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Re: How to deal with teTeX's and texlive's RC licensing bugs

Hi Frank,

On Wed, Sep 27, 2006 at 06:14:17PM +0200, Frank Küster wrote:
> With the freeze coming nearer, I am unsure how to deal with this.  I
> currently see two options:

> a) Either remove all problematic files from the orig.tar.gz right now,
>    with the option to add them again later

> b) Or keep the bug open and only do the removal in the last sensible
>    moment, as the release team judges.

> The good thing about (a) is that any possible breakage in other packages
> (e.g. packages that need non-free components for the build process) have
> good chances to be detected, while some might slip into etch with option
> (b).  On the other hand, option (a) is not in the interest of our users,
> and/or the release process:

> - if we do not re-add files that turn out to be free, they will be
>   missing in etch, which doesn't serve our users,

> - if we re-add them, this would mean to allow versions of tetex-base
>   into etch after the freeze that do not fix any RC bug.  That's against
>   the rules, and I don't know whether you are willing to grant
>   exceptions with licensing issues.

The guidelines I believe we should be using when deciding such a bug is RC
as follows:

- If upstream has been contacted and relicensing is in progress pending
  contact with each of the contributors, the bug is not RC.
- Otherwise, if the license clearly imposes conditions on
  use/modification/distribution that are recognized as non-free, the bug
  is RC.
- Source code for documentation is not RC unless it's required by the licene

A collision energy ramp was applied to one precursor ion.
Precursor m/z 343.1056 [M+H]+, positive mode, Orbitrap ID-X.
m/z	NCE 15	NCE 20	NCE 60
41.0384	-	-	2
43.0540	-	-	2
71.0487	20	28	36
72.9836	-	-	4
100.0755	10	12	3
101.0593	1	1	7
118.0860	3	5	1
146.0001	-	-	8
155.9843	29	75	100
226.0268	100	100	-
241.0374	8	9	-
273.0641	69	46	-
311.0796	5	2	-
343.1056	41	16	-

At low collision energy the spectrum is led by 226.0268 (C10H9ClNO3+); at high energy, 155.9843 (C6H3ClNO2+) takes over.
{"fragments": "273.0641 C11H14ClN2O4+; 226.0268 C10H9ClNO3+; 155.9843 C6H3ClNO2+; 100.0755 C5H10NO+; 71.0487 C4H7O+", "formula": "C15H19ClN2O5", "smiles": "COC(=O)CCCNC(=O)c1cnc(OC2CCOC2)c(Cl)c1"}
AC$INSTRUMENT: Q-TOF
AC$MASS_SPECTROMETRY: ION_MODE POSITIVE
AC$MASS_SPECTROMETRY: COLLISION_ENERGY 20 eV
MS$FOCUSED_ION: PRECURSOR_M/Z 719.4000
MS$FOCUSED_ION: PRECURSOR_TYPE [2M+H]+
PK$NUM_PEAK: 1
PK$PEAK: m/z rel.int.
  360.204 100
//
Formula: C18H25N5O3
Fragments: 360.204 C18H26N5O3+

(e.g., the GPL).
- If the license does *not* clearly prohibit exercising any of the necessary
  freedoms, but is merely ambiguous (granting modification without
  explicitly granting redistribution, or granting both in a way that leaves
  doubt as to whether the intent is to permit redistribution of modified
  versions), and there is a reasonable belief on the part of the maintainer
  that it was the *intention* of the copyright holder to release the work
  under a free license, the bug is not RC with the condition that the
  maintainer is expected to seek a clarification.
- If a component of a package lists a non-free license, but is distributed
  as part of a larger work that includes a blanket license statement,
  resulting in ambiguity about which license the component is distributed
  under, the bug is not RC with the condition that the maintainer is
  expected to seek a clarification.
- If the maintainer determines that it is impossible to contact a copyright
  holder, or the copyright holder is contacted and refuses to clarify the
  license terms, the bug is again RC.

For the last three points, I'm inclined to use the "$release-ignore" tags,
because I think one stable release cycle is long enough for the maintainer
to attempt to contact the upstream and either get a clarification or
determine that no clarification is possible.

Do the other members of the release team have any thoughts on these?

The consequences of these guidelines for the tex licensing bugs seem to be
as follows:

  ConTeXt upstream says they aren't interested in relicensing; RC bug.
  csname.txt: etch-ignore (due to blanket license statement?).
  unixtex.ftp: etch-ignore.
  l2tabuen.pdf, pdftex-a.pdf, fontinstallationguide.pdf, l2kurz.pdf: